This month marks an important milestone for South Asians from Uganda, because it's 50 years since the brutal dictator President Idi Amin ordered them to leave. They were given 90 days to go or face the consequences.
Around thirty thousand Asians arrived in Britain in 1972. Among them were my husband's family who decided to settle in Birmingham.
While my husband was born here, his parents and all his siblings - three sisters and one brother - had only ever known Uganda as home.
And now 50 years on, my mother-in-law Khatija and my two sisters-in-law, Fatema and Haki, who were just 10 and nine at the time sat down with me to tell me the whole story.
Khatija smiles as she tells me about Uganda. "Everybody is mixing, we all celebrated every event together. I got married when I was 15 and my neighbour helped me. I have very happy memories of Uganda."
When Idi Amin told Asians they had to go, the family's immediation reaction was that as Ugandan citizens they weren't going anywhere.
But Amin was given false information that my father-in-law was plotting to overthrow him and sent the Army round to the house.
"They sat in the chair and said: 'Where is your husband?' I said: 'I don't know'. I hid these two (Haki and Fatema) in the kitchen. Then they got a telephone call and they left."
Fatema recalls: "While my Dad was entrenched in staying my mum was preparing for us to leave, sending things that meant something to her that she worried she couldn't replace, like a silver jug for water and her vacuum cleaner though the post to an auntie who lived in Leicester.
"And she began making us blanket coats because she knew how cold it was in the UK after visiting in the sixties."
Haki spoke of the moment they left the only home she'd ever known. "Actually getting in the car and leaving, I wasn't really processing. I was just going with the flow and my cousin was crying. I could see her on the street crying. I didn't know why she was crying but because she was, I just started crying too."
Their arrival in the UK was a difficult one. Fatema remembers clearly what they were told on the coach from the airport.
"They gave us a talk. I remember the guy holding up a newspaper and saying: 'These are the racial incidents in Leicester. They don't want you in Leicester, they don't want you in London and they don't want you in Birmingham. So don't go to those three cities'. And that was the first day of our arrival here in the UK."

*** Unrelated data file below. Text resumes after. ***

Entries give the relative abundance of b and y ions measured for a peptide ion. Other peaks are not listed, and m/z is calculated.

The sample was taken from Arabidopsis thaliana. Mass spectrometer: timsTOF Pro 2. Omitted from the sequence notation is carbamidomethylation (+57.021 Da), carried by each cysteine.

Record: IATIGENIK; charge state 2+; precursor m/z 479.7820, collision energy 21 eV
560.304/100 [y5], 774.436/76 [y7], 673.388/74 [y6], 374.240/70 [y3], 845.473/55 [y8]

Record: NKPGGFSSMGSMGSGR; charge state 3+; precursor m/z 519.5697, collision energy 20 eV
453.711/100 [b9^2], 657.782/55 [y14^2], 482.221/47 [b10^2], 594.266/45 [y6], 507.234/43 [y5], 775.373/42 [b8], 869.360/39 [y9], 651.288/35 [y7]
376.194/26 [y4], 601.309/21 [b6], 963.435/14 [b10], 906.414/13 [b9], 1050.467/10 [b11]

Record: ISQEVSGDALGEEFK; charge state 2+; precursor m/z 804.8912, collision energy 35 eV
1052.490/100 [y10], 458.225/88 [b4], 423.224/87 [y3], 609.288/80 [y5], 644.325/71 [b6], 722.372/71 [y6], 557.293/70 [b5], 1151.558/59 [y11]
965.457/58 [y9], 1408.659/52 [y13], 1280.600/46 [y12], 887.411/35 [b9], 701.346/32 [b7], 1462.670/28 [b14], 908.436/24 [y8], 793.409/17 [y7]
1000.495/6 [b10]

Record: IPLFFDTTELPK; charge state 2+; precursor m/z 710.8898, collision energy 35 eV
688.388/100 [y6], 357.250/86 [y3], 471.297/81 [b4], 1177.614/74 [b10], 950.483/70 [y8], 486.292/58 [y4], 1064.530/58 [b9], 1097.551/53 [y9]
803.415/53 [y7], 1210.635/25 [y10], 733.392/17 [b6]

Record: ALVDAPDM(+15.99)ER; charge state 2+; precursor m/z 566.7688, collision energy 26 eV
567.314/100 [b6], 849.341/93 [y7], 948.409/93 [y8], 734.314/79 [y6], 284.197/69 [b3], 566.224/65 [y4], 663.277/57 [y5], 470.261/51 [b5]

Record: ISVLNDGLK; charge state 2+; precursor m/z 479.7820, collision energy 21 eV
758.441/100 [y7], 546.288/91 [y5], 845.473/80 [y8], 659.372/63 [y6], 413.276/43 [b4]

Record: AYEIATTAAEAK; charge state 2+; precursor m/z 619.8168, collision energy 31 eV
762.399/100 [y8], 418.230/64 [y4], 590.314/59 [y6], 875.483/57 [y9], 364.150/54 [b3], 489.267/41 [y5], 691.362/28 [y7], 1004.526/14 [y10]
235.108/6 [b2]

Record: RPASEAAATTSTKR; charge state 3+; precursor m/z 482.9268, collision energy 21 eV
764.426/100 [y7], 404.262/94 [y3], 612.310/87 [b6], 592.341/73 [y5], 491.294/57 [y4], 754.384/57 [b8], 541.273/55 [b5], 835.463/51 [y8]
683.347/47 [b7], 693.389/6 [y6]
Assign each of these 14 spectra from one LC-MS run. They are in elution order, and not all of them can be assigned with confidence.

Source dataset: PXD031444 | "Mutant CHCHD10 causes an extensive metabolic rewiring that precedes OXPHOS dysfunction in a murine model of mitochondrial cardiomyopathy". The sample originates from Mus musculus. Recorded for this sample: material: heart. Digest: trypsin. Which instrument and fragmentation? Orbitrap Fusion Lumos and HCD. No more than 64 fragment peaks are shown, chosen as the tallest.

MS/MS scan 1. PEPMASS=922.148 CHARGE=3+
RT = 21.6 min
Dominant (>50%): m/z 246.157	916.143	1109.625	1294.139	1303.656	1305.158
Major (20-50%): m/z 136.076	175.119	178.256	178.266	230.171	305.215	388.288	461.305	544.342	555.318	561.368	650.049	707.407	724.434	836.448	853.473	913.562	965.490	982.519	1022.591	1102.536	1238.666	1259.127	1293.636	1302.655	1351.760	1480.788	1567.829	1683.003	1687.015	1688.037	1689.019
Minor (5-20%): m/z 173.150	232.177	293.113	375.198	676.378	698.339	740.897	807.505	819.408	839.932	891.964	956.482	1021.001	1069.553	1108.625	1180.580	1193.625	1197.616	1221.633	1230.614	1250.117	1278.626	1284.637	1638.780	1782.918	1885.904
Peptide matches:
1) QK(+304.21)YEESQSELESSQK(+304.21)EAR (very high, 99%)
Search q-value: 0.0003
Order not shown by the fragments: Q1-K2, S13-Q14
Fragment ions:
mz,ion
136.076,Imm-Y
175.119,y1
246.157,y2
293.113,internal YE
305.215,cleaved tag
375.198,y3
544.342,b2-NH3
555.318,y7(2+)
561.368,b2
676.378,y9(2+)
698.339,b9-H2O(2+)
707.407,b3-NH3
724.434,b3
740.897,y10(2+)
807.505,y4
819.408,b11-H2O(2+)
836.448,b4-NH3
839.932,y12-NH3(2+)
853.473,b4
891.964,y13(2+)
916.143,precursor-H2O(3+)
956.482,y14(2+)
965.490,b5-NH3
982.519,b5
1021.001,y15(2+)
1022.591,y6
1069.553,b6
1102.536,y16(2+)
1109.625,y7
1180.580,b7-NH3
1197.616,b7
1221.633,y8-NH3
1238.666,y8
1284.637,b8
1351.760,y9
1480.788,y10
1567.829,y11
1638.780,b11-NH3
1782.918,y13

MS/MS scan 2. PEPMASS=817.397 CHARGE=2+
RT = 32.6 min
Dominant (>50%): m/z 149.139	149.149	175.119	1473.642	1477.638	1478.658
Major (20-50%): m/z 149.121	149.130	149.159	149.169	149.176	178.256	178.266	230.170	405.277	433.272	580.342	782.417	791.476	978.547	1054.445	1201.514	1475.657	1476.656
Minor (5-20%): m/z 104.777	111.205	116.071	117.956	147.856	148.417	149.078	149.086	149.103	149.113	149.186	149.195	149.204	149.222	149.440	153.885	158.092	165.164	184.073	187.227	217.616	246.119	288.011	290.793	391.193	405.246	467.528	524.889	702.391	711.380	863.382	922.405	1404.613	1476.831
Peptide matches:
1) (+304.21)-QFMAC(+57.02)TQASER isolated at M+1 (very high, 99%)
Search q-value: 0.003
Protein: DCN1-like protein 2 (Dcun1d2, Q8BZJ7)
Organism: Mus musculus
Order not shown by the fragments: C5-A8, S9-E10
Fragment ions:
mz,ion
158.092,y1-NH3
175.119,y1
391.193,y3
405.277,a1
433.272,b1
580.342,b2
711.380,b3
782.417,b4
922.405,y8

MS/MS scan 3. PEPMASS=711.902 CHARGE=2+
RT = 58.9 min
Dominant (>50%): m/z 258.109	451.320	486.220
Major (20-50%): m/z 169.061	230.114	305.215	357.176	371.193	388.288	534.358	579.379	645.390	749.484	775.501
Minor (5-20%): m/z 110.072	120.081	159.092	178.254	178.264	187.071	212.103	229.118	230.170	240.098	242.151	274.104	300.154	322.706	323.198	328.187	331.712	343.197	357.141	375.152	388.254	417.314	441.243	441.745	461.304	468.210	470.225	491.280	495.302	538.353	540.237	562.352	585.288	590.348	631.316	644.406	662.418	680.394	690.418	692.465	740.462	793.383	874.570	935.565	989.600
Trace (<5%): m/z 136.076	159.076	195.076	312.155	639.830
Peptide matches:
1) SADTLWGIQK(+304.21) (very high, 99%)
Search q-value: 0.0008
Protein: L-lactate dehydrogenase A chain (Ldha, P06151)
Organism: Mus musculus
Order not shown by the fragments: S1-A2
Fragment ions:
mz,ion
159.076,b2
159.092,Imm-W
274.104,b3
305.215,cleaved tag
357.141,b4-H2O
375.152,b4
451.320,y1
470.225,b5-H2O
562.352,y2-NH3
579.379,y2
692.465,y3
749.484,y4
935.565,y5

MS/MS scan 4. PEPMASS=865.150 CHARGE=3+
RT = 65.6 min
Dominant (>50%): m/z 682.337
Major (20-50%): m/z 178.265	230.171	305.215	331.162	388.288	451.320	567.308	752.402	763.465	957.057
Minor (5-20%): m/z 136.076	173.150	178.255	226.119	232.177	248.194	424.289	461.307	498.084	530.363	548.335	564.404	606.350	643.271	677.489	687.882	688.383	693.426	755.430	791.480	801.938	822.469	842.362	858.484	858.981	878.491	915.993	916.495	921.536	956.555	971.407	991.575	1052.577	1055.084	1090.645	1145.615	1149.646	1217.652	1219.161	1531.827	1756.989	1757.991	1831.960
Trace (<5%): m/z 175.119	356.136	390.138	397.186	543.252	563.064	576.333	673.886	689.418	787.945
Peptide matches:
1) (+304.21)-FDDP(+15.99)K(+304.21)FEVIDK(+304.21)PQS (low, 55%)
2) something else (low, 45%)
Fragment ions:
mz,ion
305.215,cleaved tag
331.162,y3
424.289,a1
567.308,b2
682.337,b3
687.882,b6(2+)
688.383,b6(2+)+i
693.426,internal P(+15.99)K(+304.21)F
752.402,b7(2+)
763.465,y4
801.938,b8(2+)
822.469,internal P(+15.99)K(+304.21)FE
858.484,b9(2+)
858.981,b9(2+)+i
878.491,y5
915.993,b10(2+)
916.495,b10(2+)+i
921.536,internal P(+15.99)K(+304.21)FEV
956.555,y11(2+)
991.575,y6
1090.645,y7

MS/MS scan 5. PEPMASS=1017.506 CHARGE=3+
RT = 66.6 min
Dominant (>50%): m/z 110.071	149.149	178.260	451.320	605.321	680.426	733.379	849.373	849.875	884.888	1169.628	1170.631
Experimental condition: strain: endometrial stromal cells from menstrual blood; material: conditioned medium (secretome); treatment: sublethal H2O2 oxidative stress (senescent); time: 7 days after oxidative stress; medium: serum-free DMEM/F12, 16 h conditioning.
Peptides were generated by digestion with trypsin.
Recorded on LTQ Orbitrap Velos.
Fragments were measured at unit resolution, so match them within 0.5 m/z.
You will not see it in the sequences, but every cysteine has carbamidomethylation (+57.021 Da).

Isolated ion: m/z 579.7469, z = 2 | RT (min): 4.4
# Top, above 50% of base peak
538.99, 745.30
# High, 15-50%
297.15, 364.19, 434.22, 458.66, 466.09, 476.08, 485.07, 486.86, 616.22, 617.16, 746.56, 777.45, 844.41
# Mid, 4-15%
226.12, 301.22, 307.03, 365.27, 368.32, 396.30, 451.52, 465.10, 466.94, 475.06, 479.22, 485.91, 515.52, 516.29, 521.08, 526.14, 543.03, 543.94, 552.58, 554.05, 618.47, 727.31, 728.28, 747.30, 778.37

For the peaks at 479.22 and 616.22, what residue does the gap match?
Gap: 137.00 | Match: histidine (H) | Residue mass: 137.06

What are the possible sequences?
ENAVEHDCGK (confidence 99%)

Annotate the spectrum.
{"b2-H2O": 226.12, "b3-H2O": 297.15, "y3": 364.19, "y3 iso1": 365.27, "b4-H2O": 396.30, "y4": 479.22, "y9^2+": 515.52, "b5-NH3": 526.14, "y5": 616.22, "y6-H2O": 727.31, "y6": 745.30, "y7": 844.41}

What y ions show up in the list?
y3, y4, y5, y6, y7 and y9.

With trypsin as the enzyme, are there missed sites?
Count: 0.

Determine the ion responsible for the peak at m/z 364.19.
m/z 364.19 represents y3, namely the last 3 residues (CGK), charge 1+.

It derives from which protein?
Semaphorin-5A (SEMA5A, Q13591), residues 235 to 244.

Despite the warning, after short stay in a refugee camp and in Leicester, the family decided to settle in Birmingham. My father-in-law, Fazlehusein, who died two years ago, had run a car parts businesss in Uganda - he wanted to set up something similar here and with the city being at the heart of the automotive industry, it seemed the obvious place.
Finding somewhere to live was difficult and they finally settled in Northfield in the south of Birmingham, not realising how much they would stick out.
I took them back to the street where they first lived.
As we walked past their old house, Haki said to me: "It's not a nice experience. My stomach was just going round because it doesn't bring back very nice memories, to be honest. So I try to avoid coming here."
She said for her, returning to Northfield was more difficult than when she first returned to Uganda for the first time as an adult.
Standing on the street close to the school they attended as children, Fatema shared: "My memories are that we were the only Asian girls throughout my school career. It wasn't even just the first two years. Right from the time I started school to the time I left school, we were the only ones."